Friday, February 29, 2008

D.C. Chronicles: Day 1

"The lucky daughter." That's what my sister called me. She said that to my dad when she asked about us going to D.C. My dad takes me on little trips with him sometimes. In the past seven years we've been to New York a couple times, Boston, Chicago, Minneapolis and Toronto. I wouldn't say I'm the "lucky" one. I'd say I'm the "unmarried" one who has the freedom to take off on trips. I guess that is lucky. Of course Lisa did come with us to New York both times. She was even married for one of them.

I've only been to D.C. Once. I went there with Maria and Kaila and we had a great time. I also remember us having a great hotel. Dad and I are staying in the Hilton Homewood Suites in downtown D.C. Our hallway smelled like chocolate chip cookies on the way down here.
We had a full itinerary today. The nice thing about traveling with Dad is that I get to be a little kid and let him handle almost everything. I don't have to think about how to get to where we need to go. I just follow. Until we get lost and then I step in. But another good thing about traveling with dad is that we have similar traveling styles. We're both kind of nerds. We love history and museums so I don't need to worry about the people I'm with being bored.


I visited the archives last time I was here, but we just looked at the Constitution. There is so much to see there! We scheduled a private tour, which was good so we got a glimpse of everything before we looked around on our own.

Highlights: Of course the rotunda with the Delcaration of Independence, Bill of Rights and the Constitution. We were the first tour of the morning so it was empty. There was a power and reverence in the room.

It's amazing how much they have to keep. They even had some of President Kennedy's doodles during a meeting he was sitting in on. My favorite part was where I got to make (well, edit) my own documentary about D-Day by selecting various clips. The movie played back on a big screen for everyone passing by to see. I could have spent hours there. It exceeded my expectations. I went a little nuts in the gift shop. Nothing like my mom, but I bought a few books.


That was a cool building. We heard a lecture in the Chambers. Our intern/guide was very good. Let me see how many justices I can name: Roberts, Thomas, Scalia? and then the woman's starts with a G...shoot. I was kinda tired at this point. The eleven minute video was really great though. I felt a renewed interest in American History and politics.


I toured this last time I came. Our guide (Dean from New Jersey) was brand new. Considering we were his first tour he did pretty well. But he was totally making stuff up. I knew I couldn't trust everthing he said when he called the paintings in the rotunda "photographs". And when he told a story about one of the paintings with Thomas Jefferson and John Adams he said they were rivals (true) but he also said how Jefferson was still alive when it was painted and how he had the artist paint him more attractively than John Adams who had already passed away (false). Jefferson and Adams actually died within hours of each other.


This restaurant was recommended to me by Newell Dayley, board chair of the ARts Council and Dad's colleague at BYU. It was German food, which I like, but I have a thing where I like to order fish when I go out, especially if trout is on the menu. The watiress scolded me saying "that's not German" in her thick, Japanese accent. I almost said, "neither are you" but that would have been rude. She was good though. She called me "Honey" which, is a little weird, but I prefer it to "ma'am".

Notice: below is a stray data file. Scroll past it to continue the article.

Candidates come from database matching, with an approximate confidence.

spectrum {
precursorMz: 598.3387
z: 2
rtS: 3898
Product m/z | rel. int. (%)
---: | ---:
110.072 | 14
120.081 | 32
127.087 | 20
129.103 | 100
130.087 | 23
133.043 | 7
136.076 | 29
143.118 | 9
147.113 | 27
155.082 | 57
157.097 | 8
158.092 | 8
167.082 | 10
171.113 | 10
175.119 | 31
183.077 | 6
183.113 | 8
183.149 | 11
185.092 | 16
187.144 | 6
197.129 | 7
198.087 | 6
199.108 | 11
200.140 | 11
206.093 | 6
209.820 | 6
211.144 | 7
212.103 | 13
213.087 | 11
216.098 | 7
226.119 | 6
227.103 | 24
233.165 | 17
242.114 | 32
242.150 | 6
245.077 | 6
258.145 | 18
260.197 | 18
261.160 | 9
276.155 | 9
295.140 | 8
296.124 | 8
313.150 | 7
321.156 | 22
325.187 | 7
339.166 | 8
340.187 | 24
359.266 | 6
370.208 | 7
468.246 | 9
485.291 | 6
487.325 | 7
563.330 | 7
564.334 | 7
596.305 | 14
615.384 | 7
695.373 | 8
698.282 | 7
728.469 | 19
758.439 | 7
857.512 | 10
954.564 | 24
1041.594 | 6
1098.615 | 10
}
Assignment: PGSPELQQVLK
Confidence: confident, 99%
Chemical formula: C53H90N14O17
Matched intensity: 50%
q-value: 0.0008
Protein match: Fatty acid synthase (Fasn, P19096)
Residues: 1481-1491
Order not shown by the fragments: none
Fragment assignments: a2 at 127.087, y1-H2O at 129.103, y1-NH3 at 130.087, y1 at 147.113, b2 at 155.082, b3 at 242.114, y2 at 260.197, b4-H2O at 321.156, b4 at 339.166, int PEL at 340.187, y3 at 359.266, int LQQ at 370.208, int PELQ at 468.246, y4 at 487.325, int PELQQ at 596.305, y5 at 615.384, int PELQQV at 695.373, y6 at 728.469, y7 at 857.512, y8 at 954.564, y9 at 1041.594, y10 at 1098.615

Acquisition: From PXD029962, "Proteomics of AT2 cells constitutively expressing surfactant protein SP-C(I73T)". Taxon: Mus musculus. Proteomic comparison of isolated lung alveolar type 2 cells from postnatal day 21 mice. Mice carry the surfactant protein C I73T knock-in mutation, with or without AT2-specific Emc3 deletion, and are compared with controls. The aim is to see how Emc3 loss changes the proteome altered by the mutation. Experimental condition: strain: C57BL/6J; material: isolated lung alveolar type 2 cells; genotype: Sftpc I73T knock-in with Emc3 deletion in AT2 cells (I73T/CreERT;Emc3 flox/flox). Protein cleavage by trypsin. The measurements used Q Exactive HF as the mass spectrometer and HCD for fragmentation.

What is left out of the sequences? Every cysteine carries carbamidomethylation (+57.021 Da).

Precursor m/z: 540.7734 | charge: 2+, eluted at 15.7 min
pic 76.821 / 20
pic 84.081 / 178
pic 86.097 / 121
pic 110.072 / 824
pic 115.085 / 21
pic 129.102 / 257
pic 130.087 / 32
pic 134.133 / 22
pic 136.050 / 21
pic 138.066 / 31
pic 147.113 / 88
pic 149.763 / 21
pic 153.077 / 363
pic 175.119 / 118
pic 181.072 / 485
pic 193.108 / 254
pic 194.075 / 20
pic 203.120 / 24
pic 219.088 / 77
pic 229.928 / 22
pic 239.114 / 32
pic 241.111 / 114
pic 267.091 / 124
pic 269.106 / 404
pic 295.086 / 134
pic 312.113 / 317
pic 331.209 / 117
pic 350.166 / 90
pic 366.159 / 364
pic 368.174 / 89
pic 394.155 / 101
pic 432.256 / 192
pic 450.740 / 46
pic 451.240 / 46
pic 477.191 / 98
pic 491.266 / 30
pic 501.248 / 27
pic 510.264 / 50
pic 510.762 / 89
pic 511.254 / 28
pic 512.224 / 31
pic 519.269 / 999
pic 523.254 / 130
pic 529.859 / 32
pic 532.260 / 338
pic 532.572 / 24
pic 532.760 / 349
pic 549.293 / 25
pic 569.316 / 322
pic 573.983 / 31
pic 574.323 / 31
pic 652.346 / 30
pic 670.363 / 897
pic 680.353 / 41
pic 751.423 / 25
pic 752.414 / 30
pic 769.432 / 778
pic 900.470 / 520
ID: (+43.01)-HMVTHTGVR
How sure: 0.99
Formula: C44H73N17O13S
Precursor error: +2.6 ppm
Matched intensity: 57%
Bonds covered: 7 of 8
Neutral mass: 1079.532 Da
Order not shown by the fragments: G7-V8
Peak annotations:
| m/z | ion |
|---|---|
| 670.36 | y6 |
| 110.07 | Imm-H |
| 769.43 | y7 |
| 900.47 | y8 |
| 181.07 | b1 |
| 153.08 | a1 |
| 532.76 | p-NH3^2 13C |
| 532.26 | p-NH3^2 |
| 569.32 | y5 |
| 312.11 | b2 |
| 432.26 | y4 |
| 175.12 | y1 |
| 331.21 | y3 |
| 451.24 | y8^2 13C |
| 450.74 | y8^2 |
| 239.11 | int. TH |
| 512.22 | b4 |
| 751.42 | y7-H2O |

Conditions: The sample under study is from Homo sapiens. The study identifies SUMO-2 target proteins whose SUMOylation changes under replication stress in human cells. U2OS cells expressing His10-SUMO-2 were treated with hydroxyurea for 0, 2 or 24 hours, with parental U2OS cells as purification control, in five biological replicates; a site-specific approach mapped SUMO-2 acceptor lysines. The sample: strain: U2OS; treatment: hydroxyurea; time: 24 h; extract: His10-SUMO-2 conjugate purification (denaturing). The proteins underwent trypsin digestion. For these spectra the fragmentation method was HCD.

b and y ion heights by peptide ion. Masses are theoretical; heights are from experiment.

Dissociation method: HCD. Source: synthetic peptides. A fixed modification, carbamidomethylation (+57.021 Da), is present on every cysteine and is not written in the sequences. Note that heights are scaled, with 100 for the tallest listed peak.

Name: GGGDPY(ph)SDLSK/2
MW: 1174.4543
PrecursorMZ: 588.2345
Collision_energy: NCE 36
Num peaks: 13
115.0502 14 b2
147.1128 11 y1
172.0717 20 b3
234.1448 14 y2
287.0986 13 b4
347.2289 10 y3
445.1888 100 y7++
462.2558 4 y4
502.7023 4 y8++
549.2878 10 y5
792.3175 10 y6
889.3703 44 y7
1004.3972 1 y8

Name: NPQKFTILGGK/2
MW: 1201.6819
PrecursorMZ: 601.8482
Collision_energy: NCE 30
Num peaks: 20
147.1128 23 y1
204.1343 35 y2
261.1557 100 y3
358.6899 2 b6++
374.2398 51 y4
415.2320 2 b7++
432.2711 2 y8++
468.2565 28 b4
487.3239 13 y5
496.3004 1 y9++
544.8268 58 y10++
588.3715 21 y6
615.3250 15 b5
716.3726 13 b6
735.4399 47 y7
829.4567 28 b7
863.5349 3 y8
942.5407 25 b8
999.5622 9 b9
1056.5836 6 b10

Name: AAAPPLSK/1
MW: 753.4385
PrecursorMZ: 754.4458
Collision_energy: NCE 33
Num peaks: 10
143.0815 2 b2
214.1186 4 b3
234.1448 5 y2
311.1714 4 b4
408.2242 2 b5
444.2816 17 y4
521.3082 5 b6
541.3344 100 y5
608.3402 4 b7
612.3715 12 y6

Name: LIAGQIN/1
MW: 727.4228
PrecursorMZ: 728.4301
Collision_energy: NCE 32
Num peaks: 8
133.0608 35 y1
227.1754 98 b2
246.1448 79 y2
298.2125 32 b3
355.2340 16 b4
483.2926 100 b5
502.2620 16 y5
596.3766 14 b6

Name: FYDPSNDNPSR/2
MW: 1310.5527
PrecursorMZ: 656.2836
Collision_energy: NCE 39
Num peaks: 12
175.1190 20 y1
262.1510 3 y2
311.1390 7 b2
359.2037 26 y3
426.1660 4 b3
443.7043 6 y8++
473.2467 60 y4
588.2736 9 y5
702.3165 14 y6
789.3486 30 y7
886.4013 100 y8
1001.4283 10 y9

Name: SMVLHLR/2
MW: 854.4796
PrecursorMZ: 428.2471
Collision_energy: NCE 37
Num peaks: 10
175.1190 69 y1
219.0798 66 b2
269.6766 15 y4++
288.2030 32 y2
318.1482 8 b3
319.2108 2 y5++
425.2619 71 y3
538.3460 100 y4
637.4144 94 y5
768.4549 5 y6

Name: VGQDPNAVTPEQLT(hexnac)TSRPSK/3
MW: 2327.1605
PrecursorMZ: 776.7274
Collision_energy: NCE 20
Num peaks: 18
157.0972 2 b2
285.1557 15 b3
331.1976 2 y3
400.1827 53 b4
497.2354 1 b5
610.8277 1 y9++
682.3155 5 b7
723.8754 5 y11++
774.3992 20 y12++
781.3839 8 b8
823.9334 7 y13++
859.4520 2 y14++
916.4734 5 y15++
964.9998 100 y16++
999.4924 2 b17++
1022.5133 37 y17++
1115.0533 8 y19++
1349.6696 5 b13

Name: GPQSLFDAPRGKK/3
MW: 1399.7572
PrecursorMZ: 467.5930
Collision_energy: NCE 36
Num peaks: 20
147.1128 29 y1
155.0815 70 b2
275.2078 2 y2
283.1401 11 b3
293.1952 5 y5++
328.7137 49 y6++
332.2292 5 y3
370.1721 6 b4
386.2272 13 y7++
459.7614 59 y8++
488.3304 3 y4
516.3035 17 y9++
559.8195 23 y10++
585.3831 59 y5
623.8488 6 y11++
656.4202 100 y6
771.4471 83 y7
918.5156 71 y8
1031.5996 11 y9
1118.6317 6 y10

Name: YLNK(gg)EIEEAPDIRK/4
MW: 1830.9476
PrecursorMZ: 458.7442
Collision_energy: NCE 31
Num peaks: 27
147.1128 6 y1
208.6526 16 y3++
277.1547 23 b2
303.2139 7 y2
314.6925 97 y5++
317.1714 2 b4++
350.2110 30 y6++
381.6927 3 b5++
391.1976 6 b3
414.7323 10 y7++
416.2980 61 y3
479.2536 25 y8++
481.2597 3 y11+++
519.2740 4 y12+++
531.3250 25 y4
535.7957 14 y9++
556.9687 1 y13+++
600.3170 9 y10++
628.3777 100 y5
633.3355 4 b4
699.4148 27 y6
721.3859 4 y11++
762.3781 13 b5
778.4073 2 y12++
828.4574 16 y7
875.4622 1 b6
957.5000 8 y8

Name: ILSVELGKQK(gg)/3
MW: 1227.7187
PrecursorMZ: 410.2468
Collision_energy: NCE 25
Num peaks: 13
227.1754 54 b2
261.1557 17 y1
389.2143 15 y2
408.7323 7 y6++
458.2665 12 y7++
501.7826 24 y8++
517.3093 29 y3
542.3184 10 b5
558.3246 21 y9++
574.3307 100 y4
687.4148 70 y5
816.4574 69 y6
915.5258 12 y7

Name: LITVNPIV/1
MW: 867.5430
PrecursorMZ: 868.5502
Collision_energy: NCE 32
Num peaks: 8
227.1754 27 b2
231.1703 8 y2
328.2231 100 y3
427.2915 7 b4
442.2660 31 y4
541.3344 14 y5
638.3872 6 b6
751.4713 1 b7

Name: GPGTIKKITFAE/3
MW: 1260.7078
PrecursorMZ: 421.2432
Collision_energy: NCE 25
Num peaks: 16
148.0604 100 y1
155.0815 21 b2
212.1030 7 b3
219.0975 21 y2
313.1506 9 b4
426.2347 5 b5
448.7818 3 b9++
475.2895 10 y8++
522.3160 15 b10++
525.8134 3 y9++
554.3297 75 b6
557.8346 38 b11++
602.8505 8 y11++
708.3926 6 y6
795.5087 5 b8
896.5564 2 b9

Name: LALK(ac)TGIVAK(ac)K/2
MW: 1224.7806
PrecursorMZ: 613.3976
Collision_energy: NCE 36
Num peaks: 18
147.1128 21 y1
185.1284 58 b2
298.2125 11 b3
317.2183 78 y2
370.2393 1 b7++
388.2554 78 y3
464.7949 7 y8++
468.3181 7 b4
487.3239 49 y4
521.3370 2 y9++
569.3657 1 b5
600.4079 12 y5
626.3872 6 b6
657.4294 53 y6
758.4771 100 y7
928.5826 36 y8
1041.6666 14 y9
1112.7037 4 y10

Good day. We got our judicial and legislative fill. Tomorrow we'll get the executive branch tour when we visit the White House.

Tuesday, February 26, 2008


Last week I finally made my way to a certain violin-making school downtown to purchase a shoulder-rest. I’ve needed one for awhile – well, I don’t know if NEED is the right word. I really don’t practice my violin. I haven’t been good at it for ten years now since I put it to bed after high school. But I don’t have a shoulder rest anymore. And when I do pick up my violin, it’s useless without one.

I’ve been trying to find a good time to buy one, because when you visit this particular shop, if there is a customer before you, you could be waiting awhile. They do things the slow, old-fashioned way. They don’t even have a register. So I picked a morning when I had some time to kill.

I walked in and of course the guy at the counter was already helping someone. I immediately took a seat by the counter, about five feet from their conversation. I sat, hands in pockets, looking around. I read posters on the wall, studied the metronomes, read about what was coming up at Libby Gardner Concert Hall until I realized I was sitting for a very long time. I looked out the window, checking to make sure no parking attendants were attending to my car; I didn’t bother to feed the meter.

Once I had read everything in the store, I began to pay more attention to Dan the salesman and the girl he was helping. They discussed her violin and how she needed to make sure it was in top condition for her upcoming concert. She was mid-twenties, about 5’5’’, skinny, wearing casual jeans, a hoodie and fancy flats. She wore thick, black eyeliner to match her thick, black hair (I believe Revlon calls it "midnite black"). She had her hair in one of those tossled updos that wants to say "I can look fa-habulous without any effort" but you know she had about 30 bobby pins in there. Kind of a pseudo-exotic look she was going for, but the salesman seemed to really enjoy talking to her – or, looking at her.

This was when I labeled her as a shameless flirt. There was no hiding it: she wore a perma-smile for no reason and spoke in a quieter, sweeter voice as she asked for special favors and expedited service. I was amused and couldn’t help but smirk as I watched Dan the salesman eat it up and respond in a quieter voice with a reasonless smile. He took his arms from his side and placed all his weight on his hands as he perched on the counter, leaning toward her – a very authoritative and masculine position. I watched her for awhile, invisibly shaking my head in disbelief. And then I heard her giggle. That was it. Amusement officially transitioned into annoyance. I sat up in my seat and looked around, attempting to draw attention to the fact that I was still in the room and needed assistance from someone at some point.